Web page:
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Bill Clinton's Unreality: Tinkering With Unpassable Ideas, when Transformation is What We Need

Clinton's prescription offers incremental change, at exactly the time so many are realizing that we need need transformational change.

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What Clinton misses is the extent to which today’s conservative movement is about remaking the country for the benefit of the 1% and no one else. They have an Ayn Randian vision of the wealthiest as “producers,” while the rest of us – the 99% – are what they call the “losers.” To them the 99% are “parasites” who deserve no help and will only become “dependent” from it. They believe that democracy is “collectivism” and is evil because majorities will use the “theft” of taxes on the “job creators” and “spend” it on infrastructure and education for the “leeches.”   

Clinton SAYS it but he doesn’t SEE it. Clinton almost gets there, talking about the anti-government ideologues, saying their arguments are wrong, explaining why we need government, making the case, but never quite seeing that the destruction of government is intentional, not the result of a flaw in their ideology it is the point, that the right don’t believe in government because government helps people.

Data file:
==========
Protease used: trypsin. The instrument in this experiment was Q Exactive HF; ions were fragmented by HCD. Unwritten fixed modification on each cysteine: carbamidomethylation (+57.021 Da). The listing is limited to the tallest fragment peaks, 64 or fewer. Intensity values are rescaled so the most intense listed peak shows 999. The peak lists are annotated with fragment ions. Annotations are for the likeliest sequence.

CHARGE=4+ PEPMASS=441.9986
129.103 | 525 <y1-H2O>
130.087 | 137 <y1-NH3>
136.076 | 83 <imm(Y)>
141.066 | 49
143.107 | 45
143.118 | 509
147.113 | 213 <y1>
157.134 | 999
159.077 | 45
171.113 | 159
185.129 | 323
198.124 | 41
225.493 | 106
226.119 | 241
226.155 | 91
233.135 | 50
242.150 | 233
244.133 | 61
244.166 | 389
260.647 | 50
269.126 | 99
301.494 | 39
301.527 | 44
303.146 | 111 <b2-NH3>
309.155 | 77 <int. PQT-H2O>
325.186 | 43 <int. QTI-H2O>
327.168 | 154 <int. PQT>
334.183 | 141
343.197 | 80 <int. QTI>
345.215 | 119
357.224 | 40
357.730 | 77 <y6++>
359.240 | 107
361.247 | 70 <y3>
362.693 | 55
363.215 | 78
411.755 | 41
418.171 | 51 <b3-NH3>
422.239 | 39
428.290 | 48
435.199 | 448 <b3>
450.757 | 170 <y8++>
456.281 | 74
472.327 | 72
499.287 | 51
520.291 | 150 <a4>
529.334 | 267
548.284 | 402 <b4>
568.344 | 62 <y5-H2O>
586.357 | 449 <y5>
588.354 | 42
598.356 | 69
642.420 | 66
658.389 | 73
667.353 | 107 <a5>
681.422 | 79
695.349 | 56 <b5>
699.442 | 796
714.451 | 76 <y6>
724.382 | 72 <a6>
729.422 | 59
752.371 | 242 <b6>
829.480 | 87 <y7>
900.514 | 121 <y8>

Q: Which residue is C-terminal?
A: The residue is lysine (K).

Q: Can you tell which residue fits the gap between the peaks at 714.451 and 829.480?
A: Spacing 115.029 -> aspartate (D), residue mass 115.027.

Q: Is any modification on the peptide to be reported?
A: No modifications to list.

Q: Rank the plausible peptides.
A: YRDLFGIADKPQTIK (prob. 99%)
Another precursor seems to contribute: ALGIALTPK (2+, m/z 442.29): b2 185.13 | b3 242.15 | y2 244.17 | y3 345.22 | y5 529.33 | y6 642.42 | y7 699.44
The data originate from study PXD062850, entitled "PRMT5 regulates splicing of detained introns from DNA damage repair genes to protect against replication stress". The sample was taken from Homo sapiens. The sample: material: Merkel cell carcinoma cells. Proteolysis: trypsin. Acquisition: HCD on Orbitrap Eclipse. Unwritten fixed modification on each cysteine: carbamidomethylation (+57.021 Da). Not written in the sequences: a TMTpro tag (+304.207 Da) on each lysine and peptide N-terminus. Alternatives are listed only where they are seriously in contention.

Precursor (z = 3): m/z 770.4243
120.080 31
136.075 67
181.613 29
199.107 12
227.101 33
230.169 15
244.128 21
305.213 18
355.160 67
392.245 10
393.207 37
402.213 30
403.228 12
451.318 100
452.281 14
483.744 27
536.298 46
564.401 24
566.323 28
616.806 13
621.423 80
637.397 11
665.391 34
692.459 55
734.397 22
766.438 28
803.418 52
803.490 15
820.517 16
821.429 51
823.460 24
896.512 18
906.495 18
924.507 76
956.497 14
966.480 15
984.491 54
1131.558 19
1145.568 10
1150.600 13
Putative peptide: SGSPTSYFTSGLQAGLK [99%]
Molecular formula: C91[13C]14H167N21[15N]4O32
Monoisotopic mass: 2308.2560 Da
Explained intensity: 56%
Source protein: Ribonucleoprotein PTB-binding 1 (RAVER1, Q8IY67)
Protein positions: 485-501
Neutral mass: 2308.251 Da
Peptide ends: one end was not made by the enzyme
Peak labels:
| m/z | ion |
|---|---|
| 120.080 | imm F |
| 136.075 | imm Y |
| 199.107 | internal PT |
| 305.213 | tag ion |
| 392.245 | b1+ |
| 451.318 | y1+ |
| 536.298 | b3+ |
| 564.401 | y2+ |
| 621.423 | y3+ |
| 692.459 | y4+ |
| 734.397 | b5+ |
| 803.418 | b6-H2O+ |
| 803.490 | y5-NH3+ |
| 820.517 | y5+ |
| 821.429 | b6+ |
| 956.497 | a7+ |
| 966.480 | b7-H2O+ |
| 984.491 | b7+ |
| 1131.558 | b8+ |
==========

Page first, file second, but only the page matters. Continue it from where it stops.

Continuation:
The CGI Origins 

The ideas in the book flow from Clinton’s Clinton Global Initiative  (CGI) process, which brings business, government and nonprofit leaders together to work on the world’s problems. Clinton writes about CGI being composed of “Democrats, Republicans, independents, and concerned citizens the world over” working together. He is trying to bring business, government and nonprofit leaders together to do good within a system that has been reengineered in recent decades to reward only greed.  He has great technocratic faith in these educated meritocrats, and he has reason to – they are where they are because of their success, their hearts are in the right place, they want to help, and their success informs their approach to solving problems. But by nature successful – and mostly wealthy – stakeholders have an interest in preserving rather than transforming the system that brought them the wealth and control they have achieved. Because this system has been so good to his CGI crowd it is difficult for them to see the fundamental evil at its root. 

As a result, the ideas of CGI and the book are stuck in technocratic incrementalism. His prescription offers incremental change, at exactly the time so many are finally realizing that we need need transformational, institutional change. The rise of the Occupy movement tells us that it is time to see it, and change it. 

Dave Johnson is a Fellow at Campaign for America's Future and a Senior Fellow at Renew California .

 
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